What is your ultimate goal- or what, precisely, is it that you hope to accomplish with a tour? You said earlier to raise awareness. But for what? Are you hopeing US citizens will pressure their government to help with clean up? Is this just a way to spread anti-war propaganda? (I apologize if that sounds crass) You clearly feel strongly on the subject, as you should, but the goal of all the effort is eluding me.

ThoummySilamphan13 karma

This is the 40th anniversary of the end of the bombings of my country and we need additional funding for clearance and victim assistance. The goal of this trip is educate people and to raise funding for more clearance and victim assistance efforts.

Yuchiras4 karma

Hi, I don't know if this has been asked, but, in a few sentences, what would you like us to learn about your experience. Do you urge us to do anything?

ThoummySilamphan9 karma

I would like for people to know what happened in Laos and to many people like me. If more people know then maybe more people will help survivors

Mr_Niche3 karma

It sucks that there are places on this planet that are so dangerous because human beings want to kill each other. Do you think something like this would help?

ThoummySilamphan7 karma

No. That design will not help in finding unexploded bombs.

crash943 karma

I know landlines in Cambodia are also a huge danger in the region. Do you discuss that topic along with your talks about Laos?

ThoummySilamphan4 karma

We have focused on the situation in Laos on this trip.

ImOnTheRadio2 karma

I first heard about these unexploded clusterbombs on a Finnish backpacker TV show called "Madventures". I felt really sickened first when I heard that the US even refused to help with the costs of cleaning up the explosives.

ThoummySilamphan18 karma

You can feel better. The US government has assisted with clearance and victim assistance. From the press kit we have for this tour:

"Between 1993 and 2010, the U.S. contributed on average $3.1 million a year, or $51 million total, for UXO clearance, risk education and victim assistance. In April 2010, the House Foreign Affairs Subcommittee on Asia, the Pacific and the Global Environment held the first ever hearing on the issue of UXO in Laos, helping to educate members of Congress on the issue and increase support for additional funding for UXO clearance in Laos.

In 2011, U.S. funding for UXO programs began to increase dramatically, first to $5 million, and then to $9 million in 2012."

Brad_Wesley1 karma

How do you know that it was a cluster bomb as opposed to an unexplored regular bomb or other device?

ThoummySilamphan13 karma

If it were anything bigger I would have been killed. The shrapnel from the bomb identified it as a cluster bomb.

Niftymuse_1 karma

I've been studying the Vietnam War in Sixth Form this year and it's truly intriguing - Though we have focused more on the American, (political), side of things more than Vietnamese Civilians. My question is, how much has the effect of the War affected you, 40 years on. You said, initially, you were "sad and depressed", but how is life now compared to then?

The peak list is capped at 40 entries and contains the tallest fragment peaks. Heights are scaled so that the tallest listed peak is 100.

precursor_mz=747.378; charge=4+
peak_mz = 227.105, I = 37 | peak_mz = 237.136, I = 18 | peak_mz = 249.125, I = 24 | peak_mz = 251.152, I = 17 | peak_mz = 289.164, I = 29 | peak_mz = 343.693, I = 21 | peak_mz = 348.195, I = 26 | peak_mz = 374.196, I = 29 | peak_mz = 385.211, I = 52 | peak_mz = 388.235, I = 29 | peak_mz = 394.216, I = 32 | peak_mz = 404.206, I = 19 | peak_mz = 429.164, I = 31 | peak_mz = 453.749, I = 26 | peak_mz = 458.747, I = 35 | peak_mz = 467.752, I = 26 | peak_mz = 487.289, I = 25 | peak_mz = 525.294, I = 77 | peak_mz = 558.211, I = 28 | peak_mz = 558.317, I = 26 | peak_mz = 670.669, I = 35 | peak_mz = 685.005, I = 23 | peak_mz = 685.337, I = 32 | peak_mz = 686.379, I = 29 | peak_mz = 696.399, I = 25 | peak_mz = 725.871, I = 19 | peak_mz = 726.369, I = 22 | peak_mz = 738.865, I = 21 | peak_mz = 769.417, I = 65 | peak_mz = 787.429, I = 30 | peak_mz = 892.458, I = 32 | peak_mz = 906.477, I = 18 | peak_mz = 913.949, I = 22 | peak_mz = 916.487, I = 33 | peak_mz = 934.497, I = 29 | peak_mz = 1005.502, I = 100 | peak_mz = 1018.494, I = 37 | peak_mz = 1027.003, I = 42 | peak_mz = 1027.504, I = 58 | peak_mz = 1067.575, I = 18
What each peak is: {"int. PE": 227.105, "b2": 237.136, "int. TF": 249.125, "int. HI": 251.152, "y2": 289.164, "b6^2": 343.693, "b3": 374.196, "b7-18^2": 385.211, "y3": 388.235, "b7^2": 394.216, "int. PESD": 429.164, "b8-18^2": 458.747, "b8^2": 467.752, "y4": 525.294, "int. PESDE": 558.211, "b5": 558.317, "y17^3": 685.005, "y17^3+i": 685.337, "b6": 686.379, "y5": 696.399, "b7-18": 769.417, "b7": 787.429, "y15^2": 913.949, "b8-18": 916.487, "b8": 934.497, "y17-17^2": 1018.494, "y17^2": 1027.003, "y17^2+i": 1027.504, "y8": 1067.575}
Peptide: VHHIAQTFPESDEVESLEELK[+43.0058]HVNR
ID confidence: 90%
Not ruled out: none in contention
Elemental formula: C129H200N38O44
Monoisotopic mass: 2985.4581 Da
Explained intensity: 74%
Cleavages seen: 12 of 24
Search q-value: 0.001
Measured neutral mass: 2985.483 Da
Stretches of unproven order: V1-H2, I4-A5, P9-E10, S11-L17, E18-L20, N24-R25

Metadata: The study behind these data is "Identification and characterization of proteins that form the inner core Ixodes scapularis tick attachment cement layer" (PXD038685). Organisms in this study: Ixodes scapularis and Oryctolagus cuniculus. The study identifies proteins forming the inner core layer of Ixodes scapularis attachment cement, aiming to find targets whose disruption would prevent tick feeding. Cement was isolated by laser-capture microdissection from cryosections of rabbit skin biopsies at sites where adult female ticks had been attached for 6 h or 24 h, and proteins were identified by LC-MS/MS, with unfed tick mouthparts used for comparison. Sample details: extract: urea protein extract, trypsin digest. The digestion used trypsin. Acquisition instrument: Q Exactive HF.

ThoummySilamphan3 karma

I was not alive during the war.

kushS0 karma

does america pay retribution to any victims? or do you guys get the cold shoulder from the american government?

ThoummySilamphan8 karma

I have answered this before, but it is an important question. This is a quote form our press kit on the tour: "Between 1993 and 2010, the U.S. contributed on average $3.1 million a year, or $51 million total, for UXO clearance, risk education and victim assistance.

In April 2010, the House Foreign Affairs Subcommittee on Asia, the Pacific and the Global Environment held the first ever hearing on the issue of UXO in Laos, helping to educate members of Congress on the issue and increase support for additional funding for UXO clearance in Laos.

In 2011, U.S. funding for UXO programs began to increase dramatically, first to $5 million, and then to $9 million in 2012."

terminusbound0 karma

Who do you blame?

ThoummySilamphan45 karma

I would rather we think "How can we help?".

ColdChalk0 karma

Have you been involved in the war at all?

ThoummySilamphan8 karma

No, the war was over for twenty years when i had my accident. It ended before I was born.

montrer_ses_plaies-3 karma

This post on reddit will be the highest point of your life. The sad truth is that no one really cares about your story. You are a one handed chonger.

ThoummySilamphan2 karma

Well, Google my name and then yours. Let me know how that goes for you.

Eugi-3 karma

My question: Why should we care about this issue?

What happened to you is an undeniable tragedy and one of the many horrors of war, but with so many other international problems vying for our attention I find it hard to understand what your point is.

Moreover, what is the reason Laos is unable to handle this problem by itself? Why travel overseas to drum up support (and, I imagine, money) instead of trying to cause internal change in Laos? Thank you.

ThoummySilamphan4 karma

Lao people are strong people. But this issue is way too big for us to handle alone. More bombs were dropped on Laos that in all of World War 2. It is expensive to do it properly and we can't do it alone.